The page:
Let’s go back to the word association but this time, to cover some thoughts on the 2012 Jets and “friends.”
The Revis Contract Situation–– I hate it. Take care of the man. He’s an amazing ballplayer and some could argue that the last holdout severely injured the team with him being hurt throughout the season.
Santonio Holmes – I’m a fellow Buckeye and rooting for the Tone of 2 years ago, and for he and Mark to be on the same page.
Woody Johnson – Fan friendly owner who truly cares about the team and is doing everything in his power to make the team a winner.
Mike Tannenbaum – Genius salary cap/contract negotiator with a flair for the extraordinary and a willingness to take risks with the players he brings in.
Met Life stadium – I haven’t been there, but I still wish we didn’t share a stadium with the Giants. I will go there sometime and watch a game, but Shea will always be home to me.
Brady and Belichick – Enemy. Enemy. Enemy.
Local Rivalry with the Giants – When I was growing up, the Jets were always treated like 2nd class citizens, and then we won the Super Bowl but were still second banana. However, then we played the Giants at the Yale Bowl (August 1969), an exhibition game, and even Joe Namath has said that the Yale Bowl Game means as much if not more to him that SB III. Todays Jets don’t have that feeling, but I do, and I’ll forever hate the Giants and will NEVER root for the Giants as long as I live (that includes in Super Bowls against the Patriots).
Connie Carberg in 2012
What are you doing these days?
I live in Coconut Creek FL, doing PR for Al Hendrickson Toyota as my full time job. My husband and I have been married for 33 years. My step daughter Lisa lives in Mystic,Connecticut and my Son, Chris lives in Orlando with his wife, Jenna. Both Die Hard Jet Fans. Everywhere I go, people know me as the biggest Jet fan there is down here.
Do you still go to training camp?
Yes, when I go back every summer, whether it’s at Hofstra, Cortland, or Florham Park, they treat me like family, and I NEVER take it for granted.
Tell us about your new Website and how the fans can contact you.
TJ Rosenthal sits down with former NFL Scout, Connie Carberg to talk about her time with the New York Jets
TJ Rosenthal was fortunate enough to sit down for a lengthy interview with Connie Carberg, the NFL’s first female scout. We are going to run the interview in two parts. Today she talks about her career with the New York Jets and tomorrow she and TJ discuss the 2012 Jets roster. Enjoy and make sure to follow both TJ and Connie on Twitter –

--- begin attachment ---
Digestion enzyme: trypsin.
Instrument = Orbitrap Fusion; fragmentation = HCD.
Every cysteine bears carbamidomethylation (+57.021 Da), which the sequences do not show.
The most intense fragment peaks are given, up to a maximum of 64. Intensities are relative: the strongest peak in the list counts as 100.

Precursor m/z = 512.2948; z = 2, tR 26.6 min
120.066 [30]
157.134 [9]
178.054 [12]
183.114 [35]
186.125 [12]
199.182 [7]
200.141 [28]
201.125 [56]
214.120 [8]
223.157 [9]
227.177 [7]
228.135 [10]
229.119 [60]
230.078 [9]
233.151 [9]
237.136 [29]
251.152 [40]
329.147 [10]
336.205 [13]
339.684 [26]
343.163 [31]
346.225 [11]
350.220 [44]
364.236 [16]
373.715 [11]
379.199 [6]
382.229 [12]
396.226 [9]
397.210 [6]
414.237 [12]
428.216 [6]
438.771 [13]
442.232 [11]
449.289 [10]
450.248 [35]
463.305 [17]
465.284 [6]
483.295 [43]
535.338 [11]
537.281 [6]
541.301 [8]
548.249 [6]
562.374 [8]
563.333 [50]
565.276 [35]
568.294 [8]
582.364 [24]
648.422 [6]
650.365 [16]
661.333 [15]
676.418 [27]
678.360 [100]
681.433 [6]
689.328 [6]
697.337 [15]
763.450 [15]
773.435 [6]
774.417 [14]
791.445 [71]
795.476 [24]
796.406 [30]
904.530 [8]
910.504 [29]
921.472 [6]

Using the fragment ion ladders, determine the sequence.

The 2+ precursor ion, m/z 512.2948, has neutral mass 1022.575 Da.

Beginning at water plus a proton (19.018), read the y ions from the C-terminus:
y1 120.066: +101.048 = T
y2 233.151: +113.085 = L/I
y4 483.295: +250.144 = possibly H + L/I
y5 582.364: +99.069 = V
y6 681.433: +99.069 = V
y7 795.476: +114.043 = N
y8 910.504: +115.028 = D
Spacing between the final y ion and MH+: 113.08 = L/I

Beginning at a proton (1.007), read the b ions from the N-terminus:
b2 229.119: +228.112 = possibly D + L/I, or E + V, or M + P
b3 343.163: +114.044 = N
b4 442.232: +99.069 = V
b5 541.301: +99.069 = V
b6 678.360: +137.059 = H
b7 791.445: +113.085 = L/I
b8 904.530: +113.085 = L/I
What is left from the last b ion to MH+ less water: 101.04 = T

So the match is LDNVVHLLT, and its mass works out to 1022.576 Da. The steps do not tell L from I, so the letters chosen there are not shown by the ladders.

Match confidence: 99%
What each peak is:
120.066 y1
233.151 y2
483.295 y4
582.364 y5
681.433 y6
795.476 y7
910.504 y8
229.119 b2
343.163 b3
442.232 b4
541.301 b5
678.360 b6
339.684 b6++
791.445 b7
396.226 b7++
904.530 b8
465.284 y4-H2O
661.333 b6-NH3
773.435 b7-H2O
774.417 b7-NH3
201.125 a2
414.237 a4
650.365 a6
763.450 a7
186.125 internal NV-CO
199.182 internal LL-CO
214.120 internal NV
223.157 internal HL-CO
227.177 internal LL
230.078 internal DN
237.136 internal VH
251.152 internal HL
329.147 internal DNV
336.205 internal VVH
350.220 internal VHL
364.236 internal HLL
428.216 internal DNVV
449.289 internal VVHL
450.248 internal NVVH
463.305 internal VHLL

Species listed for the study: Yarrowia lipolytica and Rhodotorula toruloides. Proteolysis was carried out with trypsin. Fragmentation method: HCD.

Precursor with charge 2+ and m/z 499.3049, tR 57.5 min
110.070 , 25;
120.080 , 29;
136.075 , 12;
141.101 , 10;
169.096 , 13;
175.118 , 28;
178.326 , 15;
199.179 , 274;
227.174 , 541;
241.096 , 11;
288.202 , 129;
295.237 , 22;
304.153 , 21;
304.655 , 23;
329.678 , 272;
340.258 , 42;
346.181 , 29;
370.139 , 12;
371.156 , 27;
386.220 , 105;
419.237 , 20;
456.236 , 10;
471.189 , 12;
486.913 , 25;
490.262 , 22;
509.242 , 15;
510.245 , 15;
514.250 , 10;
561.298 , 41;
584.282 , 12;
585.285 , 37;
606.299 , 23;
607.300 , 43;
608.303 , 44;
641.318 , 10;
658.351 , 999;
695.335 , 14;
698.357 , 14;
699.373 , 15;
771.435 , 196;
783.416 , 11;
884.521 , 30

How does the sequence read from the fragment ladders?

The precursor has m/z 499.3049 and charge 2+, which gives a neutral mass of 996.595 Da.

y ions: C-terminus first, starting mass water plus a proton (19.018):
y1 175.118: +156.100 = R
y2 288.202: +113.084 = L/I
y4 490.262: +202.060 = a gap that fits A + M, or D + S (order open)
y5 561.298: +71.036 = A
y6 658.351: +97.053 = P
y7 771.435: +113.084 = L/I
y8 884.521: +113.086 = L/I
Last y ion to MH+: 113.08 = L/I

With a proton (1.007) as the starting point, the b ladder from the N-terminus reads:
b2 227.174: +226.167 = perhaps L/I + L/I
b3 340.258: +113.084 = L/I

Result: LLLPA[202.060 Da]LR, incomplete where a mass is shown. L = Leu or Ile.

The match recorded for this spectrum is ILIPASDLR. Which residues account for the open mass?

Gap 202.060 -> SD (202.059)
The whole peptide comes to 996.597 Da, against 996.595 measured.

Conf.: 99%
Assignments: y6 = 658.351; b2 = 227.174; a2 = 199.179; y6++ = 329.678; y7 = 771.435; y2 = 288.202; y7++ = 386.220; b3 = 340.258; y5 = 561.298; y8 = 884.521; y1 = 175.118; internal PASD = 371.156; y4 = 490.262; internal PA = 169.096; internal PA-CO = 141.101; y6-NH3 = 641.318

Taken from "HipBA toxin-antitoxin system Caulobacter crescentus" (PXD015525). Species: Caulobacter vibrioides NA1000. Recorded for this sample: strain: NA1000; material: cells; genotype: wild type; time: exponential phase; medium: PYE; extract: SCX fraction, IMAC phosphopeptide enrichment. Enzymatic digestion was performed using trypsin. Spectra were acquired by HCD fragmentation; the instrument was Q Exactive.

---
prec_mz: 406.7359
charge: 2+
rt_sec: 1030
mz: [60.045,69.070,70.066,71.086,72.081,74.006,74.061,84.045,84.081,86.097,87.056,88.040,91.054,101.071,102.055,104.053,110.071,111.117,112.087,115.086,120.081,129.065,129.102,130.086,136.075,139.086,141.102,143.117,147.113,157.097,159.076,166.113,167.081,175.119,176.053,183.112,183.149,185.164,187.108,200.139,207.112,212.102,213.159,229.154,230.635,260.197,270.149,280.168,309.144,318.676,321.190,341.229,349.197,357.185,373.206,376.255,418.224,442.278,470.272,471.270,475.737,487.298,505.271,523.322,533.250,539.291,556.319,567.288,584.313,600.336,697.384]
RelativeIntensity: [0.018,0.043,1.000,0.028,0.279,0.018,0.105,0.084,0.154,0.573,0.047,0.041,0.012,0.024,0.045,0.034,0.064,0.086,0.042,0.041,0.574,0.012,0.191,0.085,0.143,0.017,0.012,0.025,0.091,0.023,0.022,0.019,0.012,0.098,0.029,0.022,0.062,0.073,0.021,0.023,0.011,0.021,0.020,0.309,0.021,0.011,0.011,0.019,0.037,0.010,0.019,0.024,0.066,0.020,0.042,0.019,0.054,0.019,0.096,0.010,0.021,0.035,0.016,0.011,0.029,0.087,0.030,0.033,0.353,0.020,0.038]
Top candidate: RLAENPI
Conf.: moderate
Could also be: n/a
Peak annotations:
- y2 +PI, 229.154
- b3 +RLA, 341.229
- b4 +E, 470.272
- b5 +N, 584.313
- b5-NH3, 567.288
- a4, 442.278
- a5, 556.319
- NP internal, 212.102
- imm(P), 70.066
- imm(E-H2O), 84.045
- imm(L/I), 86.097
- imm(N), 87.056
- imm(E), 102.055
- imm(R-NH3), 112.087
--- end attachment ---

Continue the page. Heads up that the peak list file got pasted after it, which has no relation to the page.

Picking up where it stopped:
For Connie Carberg the NFL’s first female scout, the New York Jets have always been family. Literally. From growing up the daughter of a team doctor to becoming a scout, from 1974-1980 (the one who found Mark Gastineau) few if any bleed the Green and White more than Connie. We truly thank her for taking the time to go through some of her personal Jets history with us while giving us a look through a professional’s eyes on how the NFL has changed. As well giving us some thoughts on the current 2012 New York Jets –
1974-80: Growing up a Jet:
You experienced so much as a scout for the Jets from 1974-80. Mark Gastineau. You found him. How did that process take place from your initial sighting of him to the Jets selection of him in 1979?
Walt Michaels was coaching. North team on Senior Bowl, Mike Stensrud was injured and my boss Mike Hickey asked me to find somebody, watched tapes of all 6, read reports, and made phone calls. Gastineau was in perfect shape and had the same passion off the field as he did on. He wasn’t an act. He had total enthusiasm, and I suggested we take him, and he became the defensive MVP of the game. We drafted in him in the 2nd round after we took Marty Lyons first.
Wow, what a 1-2 by the staff that year. Now you grew up as a kid in the Jets family. So were players house guests who would come over and raid the fridge? Who were the ones you knew and or liked the best growing up? Pre scouting days..
I have been part of the Jets family since I was 12 years old when my dad Dr. Cal Nicholas became the Jets doctor. His office was connected to the house, and players often came over to be examined, and would hang out in the house with the rest of the family. The first player we had over for dinner was Gerry Philbin, and I remember meeting him and watching him at dinner, thinking “I’ve never seen anybody drink so much milk in my life”. Wonderful man, Great DE. George Sauer was always over and was my tennis partner at the Long Island Yacht Club. He would play guitar while I played piano. He loved to play games in the backyard, like wiffleball or basketball with my brothers and myself.
We were very close with the Hampton family, Bill Hampton was the Jets Equipment Manager, and his son Clay is now the Director of Operations for the Jets. We’d have pool parties with our large families, in Babylon and Bayshore. Emerson Boozer and Ralph Baker were often there.
The Jets had a basketball team in the offseason, with people like Bake Turner, Jim Turner, Randy Beverly, Ralph Baker, Emerson Boozer, and John Schmidt who would come over to the house afterwards. My mom would cook a big turkey and they could all eat.
My favorite growing up was WR Bake Turner, who played guitar and sang incredibly. I still have a tape of him and George Sauer playing guitar together at the house, singing all sorts of songs on reel-to-reel, in 1969. Country Songs.